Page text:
At quarter-past nine in the morning, Corry Furness turned off the road a kilometre past Hambleton, freewheeling his mountain bike down the sloping track to the Mandel farmhouse, tyres slipping dangerously on the damp moss and loose limestone.

Greg Mandel caught a glimpse of the lad from the corner of his eye, a slash of colour skidding down the last twenty metres of the slope into the farmyard, clutching frantically at the brakes. Greg had been out in the field since half-past seven, planting nearly thirty tall saplings of gene-tailored lime trees in the sodden earth, binding them to two-metre-high stakes which he hoped would given them enough anchorage to withstand the storms. When it was finished the lime grove would cover half a hectare of the ground between the farmhouse and the eastern edge of Hambleton Wood. The planting should have been safely completed a week ago, but the saplings had arrived late from the nursery, and the mechanical digger he was using had developed a hydraulic fault that took him a day to fix. He still had two hundred trees left to put in.

Greg had thought his early start would give him enough time to finish at least fifty before lunch: he was already resigned to carting the rest into the barn until the storm passed. Fit watching Corry barely miss the side of the barn, then shout urgently at Eleanor who was painting the ground-floor windows, he knew even that small hope had just vanished. Eleanor pointed at him, and Corry ran over the shaggy grass.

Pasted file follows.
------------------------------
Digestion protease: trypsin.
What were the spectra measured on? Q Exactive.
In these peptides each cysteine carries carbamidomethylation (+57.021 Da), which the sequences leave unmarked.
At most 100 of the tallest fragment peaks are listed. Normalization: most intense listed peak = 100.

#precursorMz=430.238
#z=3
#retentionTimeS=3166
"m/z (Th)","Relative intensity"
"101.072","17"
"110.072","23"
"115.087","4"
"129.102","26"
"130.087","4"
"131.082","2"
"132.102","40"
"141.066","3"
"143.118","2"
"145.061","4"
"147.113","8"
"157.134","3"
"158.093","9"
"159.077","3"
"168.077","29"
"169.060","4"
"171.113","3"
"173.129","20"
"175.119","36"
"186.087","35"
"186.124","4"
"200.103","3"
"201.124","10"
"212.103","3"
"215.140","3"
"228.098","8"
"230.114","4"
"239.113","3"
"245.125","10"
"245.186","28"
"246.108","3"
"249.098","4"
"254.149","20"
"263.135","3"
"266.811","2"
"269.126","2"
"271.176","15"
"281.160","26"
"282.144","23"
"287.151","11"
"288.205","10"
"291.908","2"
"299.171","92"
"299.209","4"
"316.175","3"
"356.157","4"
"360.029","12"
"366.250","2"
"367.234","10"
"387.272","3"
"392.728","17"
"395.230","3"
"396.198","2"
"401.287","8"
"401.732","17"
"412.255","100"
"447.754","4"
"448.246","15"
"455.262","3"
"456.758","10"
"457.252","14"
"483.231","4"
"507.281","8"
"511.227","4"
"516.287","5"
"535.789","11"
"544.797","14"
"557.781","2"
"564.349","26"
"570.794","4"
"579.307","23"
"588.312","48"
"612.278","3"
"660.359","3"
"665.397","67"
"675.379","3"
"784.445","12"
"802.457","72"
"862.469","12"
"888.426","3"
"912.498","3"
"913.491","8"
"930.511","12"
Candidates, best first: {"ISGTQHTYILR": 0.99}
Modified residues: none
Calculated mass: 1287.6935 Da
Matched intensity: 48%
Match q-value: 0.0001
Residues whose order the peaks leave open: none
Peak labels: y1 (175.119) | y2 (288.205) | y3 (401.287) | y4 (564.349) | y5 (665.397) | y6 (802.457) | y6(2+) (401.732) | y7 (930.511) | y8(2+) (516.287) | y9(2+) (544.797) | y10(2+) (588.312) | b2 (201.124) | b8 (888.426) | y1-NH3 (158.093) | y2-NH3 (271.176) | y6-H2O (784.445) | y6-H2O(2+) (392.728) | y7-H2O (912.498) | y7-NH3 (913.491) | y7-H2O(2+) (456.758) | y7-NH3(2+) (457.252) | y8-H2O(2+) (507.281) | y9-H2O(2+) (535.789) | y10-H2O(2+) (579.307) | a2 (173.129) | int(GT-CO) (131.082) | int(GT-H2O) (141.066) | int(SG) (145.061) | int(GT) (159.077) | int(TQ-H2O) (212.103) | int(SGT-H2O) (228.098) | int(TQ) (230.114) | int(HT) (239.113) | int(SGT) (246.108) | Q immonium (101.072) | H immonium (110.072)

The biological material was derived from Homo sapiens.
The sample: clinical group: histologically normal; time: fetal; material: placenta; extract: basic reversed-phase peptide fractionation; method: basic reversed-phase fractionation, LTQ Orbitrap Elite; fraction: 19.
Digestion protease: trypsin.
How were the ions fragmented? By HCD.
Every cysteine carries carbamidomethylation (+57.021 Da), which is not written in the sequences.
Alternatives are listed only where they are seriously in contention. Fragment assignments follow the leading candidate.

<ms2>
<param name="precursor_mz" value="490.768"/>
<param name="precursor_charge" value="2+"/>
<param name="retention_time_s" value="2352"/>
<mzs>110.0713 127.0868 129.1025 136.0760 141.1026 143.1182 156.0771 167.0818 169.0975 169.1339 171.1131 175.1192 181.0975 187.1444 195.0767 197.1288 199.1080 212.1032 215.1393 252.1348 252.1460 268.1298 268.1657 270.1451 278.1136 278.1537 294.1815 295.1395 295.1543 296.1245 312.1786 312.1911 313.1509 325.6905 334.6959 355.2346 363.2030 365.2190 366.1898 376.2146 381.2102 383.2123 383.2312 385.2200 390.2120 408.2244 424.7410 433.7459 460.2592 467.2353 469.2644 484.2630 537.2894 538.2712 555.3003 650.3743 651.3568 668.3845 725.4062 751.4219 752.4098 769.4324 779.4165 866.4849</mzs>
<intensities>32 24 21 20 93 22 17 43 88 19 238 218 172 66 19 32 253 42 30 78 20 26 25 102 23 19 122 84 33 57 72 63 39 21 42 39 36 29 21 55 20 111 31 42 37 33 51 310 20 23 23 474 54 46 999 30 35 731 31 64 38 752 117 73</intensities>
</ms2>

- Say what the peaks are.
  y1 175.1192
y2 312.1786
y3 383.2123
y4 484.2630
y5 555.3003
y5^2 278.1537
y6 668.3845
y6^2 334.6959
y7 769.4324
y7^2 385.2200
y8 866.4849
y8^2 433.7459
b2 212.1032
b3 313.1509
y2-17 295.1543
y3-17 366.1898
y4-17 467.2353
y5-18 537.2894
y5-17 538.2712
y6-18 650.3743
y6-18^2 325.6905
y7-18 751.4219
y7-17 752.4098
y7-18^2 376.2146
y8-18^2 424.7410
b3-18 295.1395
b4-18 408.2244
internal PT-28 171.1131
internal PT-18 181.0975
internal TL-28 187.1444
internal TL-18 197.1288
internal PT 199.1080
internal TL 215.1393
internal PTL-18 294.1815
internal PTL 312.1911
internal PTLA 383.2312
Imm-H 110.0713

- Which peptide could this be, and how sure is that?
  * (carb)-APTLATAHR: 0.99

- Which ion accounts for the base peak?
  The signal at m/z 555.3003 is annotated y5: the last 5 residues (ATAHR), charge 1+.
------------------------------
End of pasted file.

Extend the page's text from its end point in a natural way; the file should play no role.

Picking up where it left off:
Greg switched off the little digger and climbed out of the cab, wellingtons squelching in the mud. He was on the last row, just twenty saplings and stakes left to go. They were all laid out ready. Patchy clouds tumbled across the sky, and the reservoir's far shore gleamed from last night's rain, wisps of mist already rising as the day's heat began to build.

"Sir, sir, Dad sent me, sir," Corry shouted. The lad was about ten or twelve, his face ruddy from exertion, fright and exhilaration burning in his eyes. "Please sir, they're going to kill him, sir!" He slithered the last two metres, and Greg caught him.

"Kill who, Corry?"

Corry struggled to gulp down some air. "Mr Collister, sir. There's everybody up there at his house now. They're saying he used to be a Party Apache."

"Apparatchik," Greg corrected grimly.

"Yes, sir. He wasn't, was he?"

Greg started walking towards the farm. "Who knows?"

"I liked Mr Collister," Corry said insistently.